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Weeklog for Week 5: January 31 to February 06


This week, the new assignment starts. This also means the old assignment stops, which is sad.


I really, really wanted to do something this week. Meh. Next week!


We started work on The New Algorithm, but all of us were too tired to make it work completely. It's a great start, however, so we'll continue down that avenue.


Libraries, programming, etc

  • Luxon, successor to the not-any-more recommended moment.js
  • Minion (perl library) source code: This is an example of a real and well-written SQL integration.
  • Unicode arrows: all of them
  • WebVM: server-less x86 virtual machines in the browser: TL;DR — We made a server-less virtual Linux environment that runs unmodified Debian binaries in the browser. This is powered by CheerpX, a WebAssembly virtualization platform.
  • canonical/dqlite: Embeddable, replicated and fault tolerant SQL engine.: dqlite is a C library that implements an embeddable and replicated SQL database engine with high-availability and automatic failover. The acronym "dqlite" stands for "distributed SQLite", meaning that dqlite extends SQLite with a network protocol that can connect together various instances of your application and have them act as a highly-available cluster, with no dependency on external databases.
  • Contrast with: rqlite/rqlite: The lightweight, distributed relational database built on SQLite: rqlite is an easy-to-use, lightweight, distributed relational database, which uses SQLite as its storage engine. rqlite is simple to deploy, operating it is very straightforward, and its clustering capabilities provide you with fault-tolerance and high-availability. rqlite is available for Linux, macOS, and Microsoft Windows.


  • The Constant Rabbit by Jasper Fforde: After reading the nursery crime series last week, I simply devoured this one. It's pure Fforde: whimsical, fantastical, outrageous, smart.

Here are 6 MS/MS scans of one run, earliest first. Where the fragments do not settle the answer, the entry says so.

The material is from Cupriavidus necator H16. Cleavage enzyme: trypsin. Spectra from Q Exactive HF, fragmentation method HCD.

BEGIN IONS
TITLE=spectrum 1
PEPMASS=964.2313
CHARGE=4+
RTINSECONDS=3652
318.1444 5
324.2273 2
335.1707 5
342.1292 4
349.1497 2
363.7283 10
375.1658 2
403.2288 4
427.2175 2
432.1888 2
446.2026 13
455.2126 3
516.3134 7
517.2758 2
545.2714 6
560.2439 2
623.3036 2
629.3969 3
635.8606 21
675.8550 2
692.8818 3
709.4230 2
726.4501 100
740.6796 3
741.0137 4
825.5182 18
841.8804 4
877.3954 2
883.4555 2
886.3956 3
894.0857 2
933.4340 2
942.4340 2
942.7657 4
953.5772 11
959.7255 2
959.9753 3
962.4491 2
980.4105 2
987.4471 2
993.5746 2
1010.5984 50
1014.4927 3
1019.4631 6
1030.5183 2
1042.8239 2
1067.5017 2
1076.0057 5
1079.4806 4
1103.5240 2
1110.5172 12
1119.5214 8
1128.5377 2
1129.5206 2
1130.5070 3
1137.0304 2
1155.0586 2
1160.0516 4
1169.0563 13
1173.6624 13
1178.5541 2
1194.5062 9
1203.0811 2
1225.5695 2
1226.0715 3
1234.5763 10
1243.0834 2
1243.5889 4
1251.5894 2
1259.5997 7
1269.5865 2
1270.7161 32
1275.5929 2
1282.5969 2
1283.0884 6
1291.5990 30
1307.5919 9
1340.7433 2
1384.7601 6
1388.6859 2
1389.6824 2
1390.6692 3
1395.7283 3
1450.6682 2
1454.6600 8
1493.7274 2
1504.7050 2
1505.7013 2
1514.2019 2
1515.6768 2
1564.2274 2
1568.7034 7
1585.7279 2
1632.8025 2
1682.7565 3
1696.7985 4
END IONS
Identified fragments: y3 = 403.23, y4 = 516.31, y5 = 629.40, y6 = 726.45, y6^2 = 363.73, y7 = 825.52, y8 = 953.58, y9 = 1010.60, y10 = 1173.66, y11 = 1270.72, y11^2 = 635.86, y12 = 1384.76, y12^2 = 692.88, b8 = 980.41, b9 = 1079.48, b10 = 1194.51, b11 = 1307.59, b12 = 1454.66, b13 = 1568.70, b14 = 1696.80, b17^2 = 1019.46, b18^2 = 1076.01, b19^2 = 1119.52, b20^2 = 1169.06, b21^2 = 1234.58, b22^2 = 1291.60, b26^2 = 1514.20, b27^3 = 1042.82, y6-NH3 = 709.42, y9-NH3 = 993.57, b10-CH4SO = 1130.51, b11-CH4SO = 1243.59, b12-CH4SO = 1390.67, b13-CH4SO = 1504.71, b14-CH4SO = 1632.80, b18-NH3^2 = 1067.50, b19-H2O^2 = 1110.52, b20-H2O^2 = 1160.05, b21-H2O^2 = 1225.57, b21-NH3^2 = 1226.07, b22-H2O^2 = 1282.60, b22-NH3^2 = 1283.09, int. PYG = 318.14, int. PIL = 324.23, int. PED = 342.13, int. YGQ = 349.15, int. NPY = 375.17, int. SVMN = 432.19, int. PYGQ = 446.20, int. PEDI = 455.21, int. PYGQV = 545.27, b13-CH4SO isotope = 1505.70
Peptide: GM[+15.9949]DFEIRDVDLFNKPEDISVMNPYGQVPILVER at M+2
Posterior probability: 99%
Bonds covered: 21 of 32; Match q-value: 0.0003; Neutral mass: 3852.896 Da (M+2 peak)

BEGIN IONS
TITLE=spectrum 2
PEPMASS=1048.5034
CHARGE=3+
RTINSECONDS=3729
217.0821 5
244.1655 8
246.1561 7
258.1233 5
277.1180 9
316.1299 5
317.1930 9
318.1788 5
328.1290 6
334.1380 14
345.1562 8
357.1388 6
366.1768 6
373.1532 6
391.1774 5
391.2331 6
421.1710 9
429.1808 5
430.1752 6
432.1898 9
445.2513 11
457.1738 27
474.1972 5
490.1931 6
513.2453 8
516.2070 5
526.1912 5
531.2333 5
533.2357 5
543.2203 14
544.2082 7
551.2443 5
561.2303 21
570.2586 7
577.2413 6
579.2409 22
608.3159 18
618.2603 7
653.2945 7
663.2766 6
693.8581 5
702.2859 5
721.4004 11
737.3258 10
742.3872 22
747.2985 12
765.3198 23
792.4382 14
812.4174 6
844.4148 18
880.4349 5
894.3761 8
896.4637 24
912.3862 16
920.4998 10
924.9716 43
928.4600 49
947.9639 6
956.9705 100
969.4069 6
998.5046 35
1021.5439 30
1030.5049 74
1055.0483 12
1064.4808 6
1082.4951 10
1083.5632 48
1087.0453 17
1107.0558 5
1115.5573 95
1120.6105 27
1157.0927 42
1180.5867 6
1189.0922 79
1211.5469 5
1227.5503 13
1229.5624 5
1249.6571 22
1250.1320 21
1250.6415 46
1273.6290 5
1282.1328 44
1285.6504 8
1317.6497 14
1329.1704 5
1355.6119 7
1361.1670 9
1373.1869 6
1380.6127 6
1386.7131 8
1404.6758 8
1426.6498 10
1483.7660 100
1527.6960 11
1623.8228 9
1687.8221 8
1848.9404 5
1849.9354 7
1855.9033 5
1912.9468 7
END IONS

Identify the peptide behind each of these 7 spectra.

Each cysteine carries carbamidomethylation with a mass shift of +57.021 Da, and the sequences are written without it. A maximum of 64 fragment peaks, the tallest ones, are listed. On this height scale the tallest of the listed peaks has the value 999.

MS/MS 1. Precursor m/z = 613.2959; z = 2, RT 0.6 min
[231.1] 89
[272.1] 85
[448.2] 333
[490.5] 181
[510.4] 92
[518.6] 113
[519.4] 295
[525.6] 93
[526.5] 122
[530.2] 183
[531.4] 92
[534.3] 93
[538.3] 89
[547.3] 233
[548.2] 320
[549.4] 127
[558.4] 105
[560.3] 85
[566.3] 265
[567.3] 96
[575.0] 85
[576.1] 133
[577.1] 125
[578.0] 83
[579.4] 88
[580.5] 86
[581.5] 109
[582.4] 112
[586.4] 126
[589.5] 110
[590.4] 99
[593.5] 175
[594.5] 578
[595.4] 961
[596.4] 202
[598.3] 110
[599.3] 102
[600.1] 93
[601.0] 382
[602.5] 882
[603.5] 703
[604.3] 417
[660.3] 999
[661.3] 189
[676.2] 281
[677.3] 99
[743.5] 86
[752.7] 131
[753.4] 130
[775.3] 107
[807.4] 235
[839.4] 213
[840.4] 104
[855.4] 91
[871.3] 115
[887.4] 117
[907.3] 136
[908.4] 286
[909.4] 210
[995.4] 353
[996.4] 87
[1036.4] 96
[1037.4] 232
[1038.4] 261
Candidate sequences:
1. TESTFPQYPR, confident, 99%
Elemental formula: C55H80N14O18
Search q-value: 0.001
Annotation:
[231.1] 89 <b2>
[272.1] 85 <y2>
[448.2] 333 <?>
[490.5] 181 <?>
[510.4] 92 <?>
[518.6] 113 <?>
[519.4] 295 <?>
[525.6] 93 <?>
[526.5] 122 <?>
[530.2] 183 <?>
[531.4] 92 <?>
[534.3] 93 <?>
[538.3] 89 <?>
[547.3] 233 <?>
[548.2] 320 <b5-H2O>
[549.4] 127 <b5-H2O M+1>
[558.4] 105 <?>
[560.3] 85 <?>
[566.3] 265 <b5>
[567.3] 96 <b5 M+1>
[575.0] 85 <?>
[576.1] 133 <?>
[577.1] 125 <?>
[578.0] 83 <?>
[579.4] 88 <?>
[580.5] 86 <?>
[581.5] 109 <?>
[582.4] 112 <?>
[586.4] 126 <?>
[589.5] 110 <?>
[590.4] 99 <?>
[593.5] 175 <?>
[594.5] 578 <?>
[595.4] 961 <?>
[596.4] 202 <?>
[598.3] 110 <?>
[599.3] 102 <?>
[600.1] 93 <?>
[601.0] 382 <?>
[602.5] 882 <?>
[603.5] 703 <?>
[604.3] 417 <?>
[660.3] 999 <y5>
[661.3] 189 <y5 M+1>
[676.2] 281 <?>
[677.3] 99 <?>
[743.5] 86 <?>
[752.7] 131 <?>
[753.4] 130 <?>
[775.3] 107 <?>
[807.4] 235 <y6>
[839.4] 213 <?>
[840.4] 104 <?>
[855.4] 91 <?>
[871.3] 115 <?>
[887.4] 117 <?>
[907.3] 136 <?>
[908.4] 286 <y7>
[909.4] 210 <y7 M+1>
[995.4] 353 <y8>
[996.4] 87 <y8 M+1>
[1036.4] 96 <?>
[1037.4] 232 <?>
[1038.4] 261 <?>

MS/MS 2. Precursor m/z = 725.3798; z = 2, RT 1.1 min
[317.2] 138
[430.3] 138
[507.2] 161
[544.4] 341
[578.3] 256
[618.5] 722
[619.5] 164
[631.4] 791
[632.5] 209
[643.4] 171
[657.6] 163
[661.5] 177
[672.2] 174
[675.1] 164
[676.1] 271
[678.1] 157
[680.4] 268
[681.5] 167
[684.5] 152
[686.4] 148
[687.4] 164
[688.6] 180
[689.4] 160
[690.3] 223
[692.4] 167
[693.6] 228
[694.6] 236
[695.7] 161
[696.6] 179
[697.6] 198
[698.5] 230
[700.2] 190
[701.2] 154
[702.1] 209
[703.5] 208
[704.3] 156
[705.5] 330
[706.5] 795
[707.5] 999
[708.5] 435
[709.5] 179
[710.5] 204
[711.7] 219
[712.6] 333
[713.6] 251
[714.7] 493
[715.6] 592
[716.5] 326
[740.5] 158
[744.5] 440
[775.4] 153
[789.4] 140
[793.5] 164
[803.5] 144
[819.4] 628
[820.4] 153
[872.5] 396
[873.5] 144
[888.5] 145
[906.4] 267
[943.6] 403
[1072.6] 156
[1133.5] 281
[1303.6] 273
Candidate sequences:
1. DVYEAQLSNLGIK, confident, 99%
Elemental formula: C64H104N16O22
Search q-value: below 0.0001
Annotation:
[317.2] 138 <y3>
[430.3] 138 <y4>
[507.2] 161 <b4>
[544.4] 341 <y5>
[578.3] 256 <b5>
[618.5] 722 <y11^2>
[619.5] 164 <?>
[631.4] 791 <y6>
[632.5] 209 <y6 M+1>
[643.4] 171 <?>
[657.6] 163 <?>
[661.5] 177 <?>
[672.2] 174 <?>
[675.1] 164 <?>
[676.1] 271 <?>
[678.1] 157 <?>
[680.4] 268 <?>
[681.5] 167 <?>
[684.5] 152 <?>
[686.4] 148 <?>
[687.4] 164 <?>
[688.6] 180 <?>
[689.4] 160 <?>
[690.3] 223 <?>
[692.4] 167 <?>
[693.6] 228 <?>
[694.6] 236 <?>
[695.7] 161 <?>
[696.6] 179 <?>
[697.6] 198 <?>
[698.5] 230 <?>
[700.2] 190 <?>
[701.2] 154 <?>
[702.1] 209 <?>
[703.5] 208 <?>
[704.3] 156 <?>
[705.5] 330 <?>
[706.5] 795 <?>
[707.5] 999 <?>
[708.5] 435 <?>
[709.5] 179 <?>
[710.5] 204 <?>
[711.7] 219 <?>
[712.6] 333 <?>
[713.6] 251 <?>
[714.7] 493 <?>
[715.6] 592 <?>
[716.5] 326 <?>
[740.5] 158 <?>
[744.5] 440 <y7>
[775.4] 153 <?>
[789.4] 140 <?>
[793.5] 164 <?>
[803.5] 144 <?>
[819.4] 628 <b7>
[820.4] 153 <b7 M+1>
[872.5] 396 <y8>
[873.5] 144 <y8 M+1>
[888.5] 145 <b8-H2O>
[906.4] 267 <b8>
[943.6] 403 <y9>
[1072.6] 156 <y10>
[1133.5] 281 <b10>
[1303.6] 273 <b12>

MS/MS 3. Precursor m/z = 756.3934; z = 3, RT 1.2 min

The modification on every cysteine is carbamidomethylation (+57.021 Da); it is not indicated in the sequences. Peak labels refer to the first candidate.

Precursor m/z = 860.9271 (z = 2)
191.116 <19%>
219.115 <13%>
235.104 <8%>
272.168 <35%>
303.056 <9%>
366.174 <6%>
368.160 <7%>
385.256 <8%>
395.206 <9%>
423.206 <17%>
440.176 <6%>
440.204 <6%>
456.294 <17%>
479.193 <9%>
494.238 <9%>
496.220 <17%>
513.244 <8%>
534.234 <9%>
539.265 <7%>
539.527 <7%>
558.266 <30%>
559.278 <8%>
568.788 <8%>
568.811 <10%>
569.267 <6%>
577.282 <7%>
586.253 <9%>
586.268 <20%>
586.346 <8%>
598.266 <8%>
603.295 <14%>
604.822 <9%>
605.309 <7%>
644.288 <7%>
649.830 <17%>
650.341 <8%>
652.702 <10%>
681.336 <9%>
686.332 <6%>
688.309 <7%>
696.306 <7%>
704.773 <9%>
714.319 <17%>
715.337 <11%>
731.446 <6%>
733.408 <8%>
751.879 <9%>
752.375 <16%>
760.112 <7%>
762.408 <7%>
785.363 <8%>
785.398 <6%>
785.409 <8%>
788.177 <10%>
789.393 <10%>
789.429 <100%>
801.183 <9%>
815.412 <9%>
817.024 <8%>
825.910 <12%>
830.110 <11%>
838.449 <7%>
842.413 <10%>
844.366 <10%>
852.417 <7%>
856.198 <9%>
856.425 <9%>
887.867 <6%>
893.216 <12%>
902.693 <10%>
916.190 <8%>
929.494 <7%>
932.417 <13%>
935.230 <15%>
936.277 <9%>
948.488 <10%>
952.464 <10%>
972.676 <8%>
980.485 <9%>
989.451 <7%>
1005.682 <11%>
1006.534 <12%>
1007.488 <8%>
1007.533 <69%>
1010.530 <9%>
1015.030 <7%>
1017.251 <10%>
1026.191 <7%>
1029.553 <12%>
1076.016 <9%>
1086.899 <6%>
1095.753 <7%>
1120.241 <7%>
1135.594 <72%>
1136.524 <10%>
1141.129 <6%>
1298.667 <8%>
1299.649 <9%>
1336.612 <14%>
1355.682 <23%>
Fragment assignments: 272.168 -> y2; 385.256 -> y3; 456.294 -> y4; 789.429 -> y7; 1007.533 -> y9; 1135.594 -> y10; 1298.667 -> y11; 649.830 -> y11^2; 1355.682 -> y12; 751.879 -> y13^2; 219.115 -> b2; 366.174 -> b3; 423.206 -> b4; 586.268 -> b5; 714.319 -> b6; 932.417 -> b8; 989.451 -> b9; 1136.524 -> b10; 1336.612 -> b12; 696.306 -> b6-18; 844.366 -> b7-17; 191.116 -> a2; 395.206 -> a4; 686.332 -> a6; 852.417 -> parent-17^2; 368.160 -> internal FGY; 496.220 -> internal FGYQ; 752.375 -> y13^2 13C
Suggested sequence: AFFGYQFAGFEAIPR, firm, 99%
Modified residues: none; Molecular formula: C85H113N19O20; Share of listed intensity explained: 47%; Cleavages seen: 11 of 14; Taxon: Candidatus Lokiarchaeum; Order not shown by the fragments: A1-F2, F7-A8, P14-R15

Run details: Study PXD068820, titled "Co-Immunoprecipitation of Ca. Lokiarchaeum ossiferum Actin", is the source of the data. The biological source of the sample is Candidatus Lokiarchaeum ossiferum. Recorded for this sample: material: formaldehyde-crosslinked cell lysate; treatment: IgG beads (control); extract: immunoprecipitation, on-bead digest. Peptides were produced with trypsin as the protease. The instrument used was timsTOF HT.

• Free Radical by Shamus Young: Since a few years ago, there are books that are structured like video games. There was Ready Player One, obviously. I don't really know exactly what makes these books so, but they are like video games. This one is System Shock, obviously.


  • Loop Hero, a roguelike where you don't do anything yourself, you just plan and equip. It's nice, but it has that same "you'll see the start 100 times" problem as all the roguelikes have. 6/10
  • Golf Club Wasteland: Our chosen medium must be one of the weirdest. This is a game that tells a story about the Apocalypse and how a large corporation dealt with it through golf. It's weird, and the story is weird, and the soundtrack is weird, and the golf game isn't actually that good, so I like it. 7.5/10.
  • Mages of Mystralia, a cute little action/adventure game in the of the Zelda-like sort. Not sure I want to play this for longer, but I'll have to try some more before I can decide. 6/10
  • Planetary Annihilation: Titans, I've played some more of this. I like the building aspects more than the fighting aspects, so in the end, it's not that interesting. 7/10
  • The Forgotten City: A fantastic time-looping mystery game. It's beautiful, and it's tangled and it's fantastic. And the best part: for follow-quests, you simply press E and it auto-follows. 10/10
  • Snowrunner: Played with Simon. It's like its two predecessors, only more so. Not something I'd play alone, but with another player or two, it's relaxing and fun -- and beautiful, naturally. 8/10

Other media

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